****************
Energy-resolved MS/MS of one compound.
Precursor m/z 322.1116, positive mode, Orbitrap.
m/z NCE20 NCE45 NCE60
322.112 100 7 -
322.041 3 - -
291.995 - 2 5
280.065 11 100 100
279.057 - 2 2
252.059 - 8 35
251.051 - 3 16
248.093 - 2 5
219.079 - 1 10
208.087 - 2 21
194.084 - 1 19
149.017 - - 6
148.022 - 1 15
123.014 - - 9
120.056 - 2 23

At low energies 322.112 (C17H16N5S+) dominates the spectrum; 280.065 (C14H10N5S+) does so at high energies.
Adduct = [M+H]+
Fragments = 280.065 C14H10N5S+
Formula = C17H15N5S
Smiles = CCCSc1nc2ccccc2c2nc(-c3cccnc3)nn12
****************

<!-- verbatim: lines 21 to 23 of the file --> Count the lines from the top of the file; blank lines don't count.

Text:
Fragments = 280.065 C14H10N5S+
Formula = C17H15N5S
Smiles = CCCSc1nc2ccccc2c2nc(-c3cccnc3)nn12